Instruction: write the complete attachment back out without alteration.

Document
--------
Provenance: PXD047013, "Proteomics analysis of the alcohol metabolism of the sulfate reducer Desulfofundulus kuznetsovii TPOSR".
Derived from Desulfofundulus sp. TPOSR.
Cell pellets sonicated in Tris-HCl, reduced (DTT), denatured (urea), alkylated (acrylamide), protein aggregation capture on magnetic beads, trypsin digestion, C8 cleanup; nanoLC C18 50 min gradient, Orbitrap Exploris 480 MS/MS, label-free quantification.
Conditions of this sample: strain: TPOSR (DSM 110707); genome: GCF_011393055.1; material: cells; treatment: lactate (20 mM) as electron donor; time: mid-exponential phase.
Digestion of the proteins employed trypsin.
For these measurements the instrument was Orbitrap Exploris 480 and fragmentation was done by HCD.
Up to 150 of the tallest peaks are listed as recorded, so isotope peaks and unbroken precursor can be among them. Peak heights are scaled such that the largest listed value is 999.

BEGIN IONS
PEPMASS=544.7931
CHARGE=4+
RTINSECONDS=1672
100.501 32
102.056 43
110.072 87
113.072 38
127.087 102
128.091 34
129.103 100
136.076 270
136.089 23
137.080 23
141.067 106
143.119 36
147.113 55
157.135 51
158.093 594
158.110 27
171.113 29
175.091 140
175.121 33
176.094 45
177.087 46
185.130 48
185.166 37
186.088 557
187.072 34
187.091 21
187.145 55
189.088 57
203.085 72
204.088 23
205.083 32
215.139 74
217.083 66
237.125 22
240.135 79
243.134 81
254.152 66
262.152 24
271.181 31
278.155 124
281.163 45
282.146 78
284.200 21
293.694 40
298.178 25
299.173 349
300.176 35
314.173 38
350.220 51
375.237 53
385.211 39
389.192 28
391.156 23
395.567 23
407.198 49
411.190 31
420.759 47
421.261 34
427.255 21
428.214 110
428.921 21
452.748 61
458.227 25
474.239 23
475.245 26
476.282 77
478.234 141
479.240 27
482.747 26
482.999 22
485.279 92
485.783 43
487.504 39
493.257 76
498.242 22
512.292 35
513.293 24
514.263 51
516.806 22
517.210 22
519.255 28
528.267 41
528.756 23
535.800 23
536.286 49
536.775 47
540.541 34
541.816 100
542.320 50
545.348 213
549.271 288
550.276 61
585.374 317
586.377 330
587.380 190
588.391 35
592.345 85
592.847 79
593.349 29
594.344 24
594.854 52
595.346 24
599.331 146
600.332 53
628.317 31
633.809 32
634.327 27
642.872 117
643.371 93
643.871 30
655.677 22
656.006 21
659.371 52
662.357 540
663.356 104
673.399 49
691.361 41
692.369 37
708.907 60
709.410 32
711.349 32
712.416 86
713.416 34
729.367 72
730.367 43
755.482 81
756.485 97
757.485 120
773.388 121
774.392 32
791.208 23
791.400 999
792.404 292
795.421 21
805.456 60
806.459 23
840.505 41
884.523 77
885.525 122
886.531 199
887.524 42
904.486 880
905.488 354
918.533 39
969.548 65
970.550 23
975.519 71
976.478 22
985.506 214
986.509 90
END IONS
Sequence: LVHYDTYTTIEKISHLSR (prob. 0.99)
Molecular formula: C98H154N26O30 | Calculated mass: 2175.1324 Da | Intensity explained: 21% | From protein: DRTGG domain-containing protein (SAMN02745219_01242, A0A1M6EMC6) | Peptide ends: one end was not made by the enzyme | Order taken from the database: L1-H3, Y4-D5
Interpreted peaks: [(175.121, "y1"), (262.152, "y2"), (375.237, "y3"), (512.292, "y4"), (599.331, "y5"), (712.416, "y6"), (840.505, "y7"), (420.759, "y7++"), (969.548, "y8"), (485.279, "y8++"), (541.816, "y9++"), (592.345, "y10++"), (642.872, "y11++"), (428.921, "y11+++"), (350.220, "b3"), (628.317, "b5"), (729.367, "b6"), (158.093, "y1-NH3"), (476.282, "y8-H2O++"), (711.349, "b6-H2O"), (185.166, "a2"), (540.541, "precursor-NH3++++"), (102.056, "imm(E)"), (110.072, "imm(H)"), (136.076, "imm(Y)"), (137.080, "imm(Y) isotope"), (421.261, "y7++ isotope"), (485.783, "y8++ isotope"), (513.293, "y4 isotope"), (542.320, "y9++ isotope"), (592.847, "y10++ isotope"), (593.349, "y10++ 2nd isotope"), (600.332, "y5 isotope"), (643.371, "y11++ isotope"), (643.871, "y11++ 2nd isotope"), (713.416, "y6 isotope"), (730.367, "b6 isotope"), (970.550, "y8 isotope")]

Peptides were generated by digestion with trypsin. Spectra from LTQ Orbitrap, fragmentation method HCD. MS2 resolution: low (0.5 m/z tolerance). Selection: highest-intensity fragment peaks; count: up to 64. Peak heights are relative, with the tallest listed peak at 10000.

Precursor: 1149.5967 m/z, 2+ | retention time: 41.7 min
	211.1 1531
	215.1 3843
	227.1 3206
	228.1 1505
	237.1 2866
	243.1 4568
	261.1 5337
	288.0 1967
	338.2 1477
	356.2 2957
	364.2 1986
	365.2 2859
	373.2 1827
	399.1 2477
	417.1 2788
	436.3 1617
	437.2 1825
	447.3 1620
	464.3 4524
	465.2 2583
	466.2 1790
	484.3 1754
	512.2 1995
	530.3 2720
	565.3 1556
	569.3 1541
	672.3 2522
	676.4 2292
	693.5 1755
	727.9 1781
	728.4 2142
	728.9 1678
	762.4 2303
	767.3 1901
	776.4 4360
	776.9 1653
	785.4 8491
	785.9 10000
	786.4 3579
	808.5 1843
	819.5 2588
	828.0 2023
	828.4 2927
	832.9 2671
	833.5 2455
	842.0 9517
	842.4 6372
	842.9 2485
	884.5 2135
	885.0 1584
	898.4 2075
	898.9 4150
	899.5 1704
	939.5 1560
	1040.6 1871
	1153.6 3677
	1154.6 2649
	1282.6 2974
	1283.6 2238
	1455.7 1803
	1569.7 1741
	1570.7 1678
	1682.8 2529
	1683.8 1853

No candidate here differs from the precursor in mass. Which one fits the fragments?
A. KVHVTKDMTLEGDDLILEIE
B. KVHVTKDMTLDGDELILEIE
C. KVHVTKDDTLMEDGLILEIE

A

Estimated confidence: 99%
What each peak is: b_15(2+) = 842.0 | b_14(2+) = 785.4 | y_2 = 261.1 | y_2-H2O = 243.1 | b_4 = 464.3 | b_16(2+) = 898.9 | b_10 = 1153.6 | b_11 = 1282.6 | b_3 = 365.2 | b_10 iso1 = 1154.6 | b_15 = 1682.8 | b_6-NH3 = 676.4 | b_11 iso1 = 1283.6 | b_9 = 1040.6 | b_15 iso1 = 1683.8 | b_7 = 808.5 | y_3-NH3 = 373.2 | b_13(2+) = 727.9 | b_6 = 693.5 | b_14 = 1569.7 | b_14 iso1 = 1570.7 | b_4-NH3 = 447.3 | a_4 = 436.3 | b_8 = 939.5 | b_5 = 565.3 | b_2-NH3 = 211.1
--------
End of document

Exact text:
Provenance: PXD047013, "Proteomics analysis of the alcohol metabolism of the sulfate reducer Desulfofundulus kuznetsovii TPOSR".
Derived from Desulfofundulus sp. TPOSR.
Cell pellets sonicated in Tris-HCl, reduced (DTT), denatured (urea), alkylated (acrylamide), protein aggregation capture on magnetic beads, trypsin digestion, C8 cleanup; nanoLC C18 50 min gradient, Orbitrap Exploris 480 MS/MS, label-free quantification.
Conditions of this sample: strain: TPOSR (DSM 110707); genome: GCF_011393055.1; material: cells; treatment: lactate (20 mM) as electron donor; time: mid-exponential phase.
Digestion of the proteins employed trypsin.
For these measurements the instrument was Orbitrap Exploris 480 and fragmentation was done by HCD.
Up to 150 of the tallest peaks are listed as recorded, so isotope peaks and unbroken precursor can be among them. Peak heights are scaled such that the largest listed value is 999.

BEGIN IONS
PEPMASS=544.7931
CHARGE=4+
RTINSECONDS=1672
100.501 32
102.056 43
110.072 87
113.072 38
127.087 102
128.091 34
129.103 100
136.076 270
136.089 23
137.080 23
141.067 106
143.119 36
147.113 55
157.135 51
158.093 594
158.110 27
171.113 29
175.091 140
175.121 33
176.094 45
177.087 46
185.130 48
185.166 37
186.088 557
187.072 34
187.091 21
187.145 55
189.088 57
203.085 72
204.088 23
205.083 32
215.139 74
217.083 66
237.125 22
240.135 79
243.134 81
254.152 66
262.152 24
271.181 31
278.155 124
281.163 45
282.146 78
284.200 21
293.694 40
298.178 25
299.173 349
300.176 35
314.173 38
350.220 51
375.237 53
385.211 39
389.192 28
391.156 23
395.567 23
407.198 49
411.190 31
420.759 47
421.261 34
427.255 21
428.214 110
428.921 21
452.748 61
458.227 25
474.239 23
475.245 26
476.282 77
478.234 141
479.240 27
482.747 26
482.999 22
485.279 92
485.783 43
487.504 39
493.257 76
498.242 22
512.292 35
513.293 24
514.263 51
516.806 22
517.210 22
519.255 28
528.267 41
528.756 23
535.800 23
536.286 49
536.775 47
540.541 34
541.816 100
542.320 50
545.348 213
549.271 288
550.276 61
585.374 317
586.377 330
587.380 190
588.391 35
592.345 85
592.847 79
593.349 29
594.344 24
594.854 52
595.346 24
599.331 146
600.332 53
628.317 31
633.809 32
634.327 27
642.872 117
643.371 93
643.871 30
655.677 22
656.006 21
659.371 52
662.357 540
663.356 104
673.399 49
691.361 41
692.369 37
708.907 60
709.410 32
711.349 32
712.416 86
713.416 34
729.367 72
730.367 43
755.482 81
756.485 97
757.485 120
773.388 121
774.392 32
791.208 23
791.400 999
792.404 292
795.421 21
805.456 60
806.459 23
840.505 41
884.523 77
885.525 122
886.531 199
887.524 42
904.486 880
905.488 354
918.533 39
969.548 65
970.550 23
975.519 71
976.478 22
985.506 214
986.509 90
END IONS
Sequence: LVHYDTYTTIEKISHLSR (prob. 0.99)
Molecular formula: C98H154N26O30 | Calculated mass: 2175.1324 Da | Intensity explained: 21% | From protein: DRTGG domain-containing protein (SAMN02745219_01242, A0A1M6EMC6) | Peptide ends: one end was not made by the enzyme | Order taken from the database: L1-H3, Y4-D5
Interpreted peaks: [(175.121, "y1"), (262.152, "y2"), (375.237, "y3"), (512.292, "y4"), (599.331, "y5"), (712.416, "y6"), (840.505, "y7"), (420.759, "y7++"), (969.548, "y8"), (485.279, "y8++"), (541.816, "y9++"), (592.345, "y10++"), (642.872, "y11++"), (428.921, "y11+++"), (350.220, "b3"), (628.317, "b5"), (729.367, "b6"), (158.093, "y1-NH3"), (476.282, "y8-H2O++"), (711.349, "b6-H2O"), (185.166, "a2"), (540.541, "precursor-NH3++++"), (102.056, "imm(E)"), (110.072, "imm(H)"), (136.076, "imm(Y)"), (137.080, "imm(Y) isotope"), (421.261, "y7++ isotope"), (485.783, "y8++ isotope"), (513.293, "y4 isotope"), (542.320, "y9++ isotope"), (592.847, "y10++ isotope"), (593.349, "y10++ 2nd isotope"), (600.332, "y5 isotope"), (643.371, "y11++ isotope"), (643.871, "y11++ 2nd isotope"), (713.416, "y6 isotope"), (730.367, "b6 isotope"), (970.550, "y8 isotope")]

Peptides were generated by digestion with trypsin. Spectra from LTQ Orbitrap, fragmentation method HCD. MS2 resolution: low (0.5 m/z tolerance). Selection: highest-intensity fragment peaks; count: up to 64. Peak heights are relative, with the tallest listed peak at 10000.

Precursor: 1149.5967 m/z, 2+ | retention time: 41.7 min
	211.1 1531
	215.1 3843
	227.1 3206
	228.1 1505
	237.1 2866
	243.1 4568
	261.1 5337
	288.0 1967
	338.2 1477
	356.2 2957
	364.2 1986
	365.2 2859
	373.2 1827
	399.1 2477
	417.1 2788
	436.3 1617
	437.2 1825
	447.3 1620
	464.3 4524
	465.2 2583
	466.2 1790
	484.3 1754
	512.2 1995
	530.3 2720
	565.3 1556
	569.3 1541
	672.3 2522
	676.4 2292
	693.5 1755
	727.9 1781
	728.4 2142
	728.9 1678
	762.4 2303
	767.3 1901
	776.4 4360
	776.9 1653
	785.4 8491
	785.9 10000
	786.4 3579
	808.5 1843
	819.5 2588
	828.0 2023
	828.4 2927
	832.9 2671
	833.5 2455
	842.0 9517
	842.4 6372
	842.9 2485
	884.5 2135
	885.0 1584
	898.4 2075
	898.9 4150
	899.5 1704
	939.5 1560
	1040.6 1871
	1153.6 3677
	1154.6 2649
	1282.6 2974
	1283.6 2238
	1455.7 1803
	1569.7 1741
	1570.7 1678
	1682.8 2529
	1683.8 1853

No candidate here differs from the precursor in mass. Which one fits the fragments?
A. KVHVTKDMTLEGDDLILEIE
B. KVHVTKDMTLDGDELILEIE
C. KVHVTKDDTLMEDGLILEIE

A

Estimated confidence: 99%
What each peak is: b_15(2+) = 842.0 | b_14(2+) = 785.4 | y_2 = 261.1 | y_2-H2O = 243.1 | b_4 = 464.3 | b_16(2+) = 898.9 | b_10 = 1153.6 | b_11 = 1282.6 | b_3 = 365.2 | b_10 iso1 = 1154.6 | b_15 = 1682.8 | b_6-NH3 = 676.4 | b_11 iso1 = 1283.6 | b_9 = 1040.6 | b_15 iso1 = 1683.8 | b_7 = 808.5 | y_3-NH3 = 373.2 | b_13(2+) = 727.9 | b_6 = 693.5 | b_14 = 1569.7 | b_14 iso1 = 1570.7 | b_4-NH3 = 447.3 | a_4 = 436.3 | b_8 = 939.5 | b_5 = 565.3 | b_2-NH3 = 211.1